Unfairness given civilian system: Many have argued that system of retirement is not in line with the civilian workforce and should be changed to meet those standards. These arguments clearly do not take into consideration that military life, itself, is not on par with civilian life with regards to the challenges it poses not only to the military member but also to the spouse and family of those serving. Stars and Stripes just released information (http://www.stripes.com/blogs/stripes-central/stripes-central-1.8040/military-spouse-unemployment-at-26-percent-1.162166) illustrating the severity of the issue – military spouse unemployment is 26%. In order to place this number into perspective, the November unemployment numbers for the US is listed at 8.6%. Additionally, the RAND corporation released a report outlining how children of service members deployed for extended periods of time face increased academic difficulties (http://www.rand.org/news/press/2011/04/04.html) The challenges facing military families, who often exists on one paycheck due to the high spouse unemployment rate has led many military families to seek support from food pantries, food stamps or other public services to survive (http://www.washingtonpost.com/local/troops-reach-out-for-help-feeding-their-families/2011/11/22/gIQAQDtXpN_story.html)

    I would like to return to the portion of the conversation which, I feel, there may be the most consensus.
    1. The cost of the military retirement system is growing beyond the ability to sustain it given the current allocation of funding within DoD.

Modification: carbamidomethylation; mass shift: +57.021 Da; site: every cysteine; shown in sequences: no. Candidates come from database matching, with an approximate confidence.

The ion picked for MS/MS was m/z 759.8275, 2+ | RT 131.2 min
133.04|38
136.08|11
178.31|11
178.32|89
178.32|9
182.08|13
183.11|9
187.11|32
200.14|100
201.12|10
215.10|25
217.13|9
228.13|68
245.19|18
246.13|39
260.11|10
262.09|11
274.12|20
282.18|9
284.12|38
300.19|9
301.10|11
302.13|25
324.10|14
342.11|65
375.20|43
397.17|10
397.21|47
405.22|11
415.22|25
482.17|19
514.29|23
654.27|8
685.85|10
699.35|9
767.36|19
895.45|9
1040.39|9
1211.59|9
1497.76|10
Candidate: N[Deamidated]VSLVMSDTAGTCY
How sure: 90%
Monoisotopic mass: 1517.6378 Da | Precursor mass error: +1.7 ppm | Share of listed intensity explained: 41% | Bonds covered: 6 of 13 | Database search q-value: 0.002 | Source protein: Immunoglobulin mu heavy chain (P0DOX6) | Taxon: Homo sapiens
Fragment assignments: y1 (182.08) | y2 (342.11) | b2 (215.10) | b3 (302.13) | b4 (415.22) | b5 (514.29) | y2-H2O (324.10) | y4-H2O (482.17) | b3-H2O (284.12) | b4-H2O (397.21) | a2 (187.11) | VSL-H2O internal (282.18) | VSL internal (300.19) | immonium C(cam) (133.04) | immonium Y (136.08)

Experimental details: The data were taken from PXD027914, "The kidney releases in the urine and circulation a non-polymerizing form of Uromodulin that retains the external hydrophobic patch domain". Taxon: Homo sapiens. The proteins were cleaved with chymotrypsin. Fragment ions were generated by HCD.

2. The cost of the benefits regarding retirement are higher at the most senior commissioned level than at the senior enlisted level.

    3. There is a desire to retain those service members who are performing and excelling and reward the service of those who remain in challenging and necessary career fields for the long haul.

    Perhaps taking these consensus points and developing suggestions can yield a more appropriate argument for maintaining a modified retirement system that falls within the budgetary limits but continues to retain the best personnel in order to maintain our status as a quality military, which I think we also agree is necessarily now more than ever, given the global environment.

    Personally (and finally!), I do not feel that the proposal offered by the DBB adequately addresses the complexity of the problem at hand. The DBB have concluded that Retirement = Unsustainable ∴ Eliminate retirement

    There has to be a better way.

    • jimmysky77 permalink
      December 2, 2011 4:32 pm

      I have more to digest in this thread. I’ll write more later this evening.

    • jimmysky77 permalink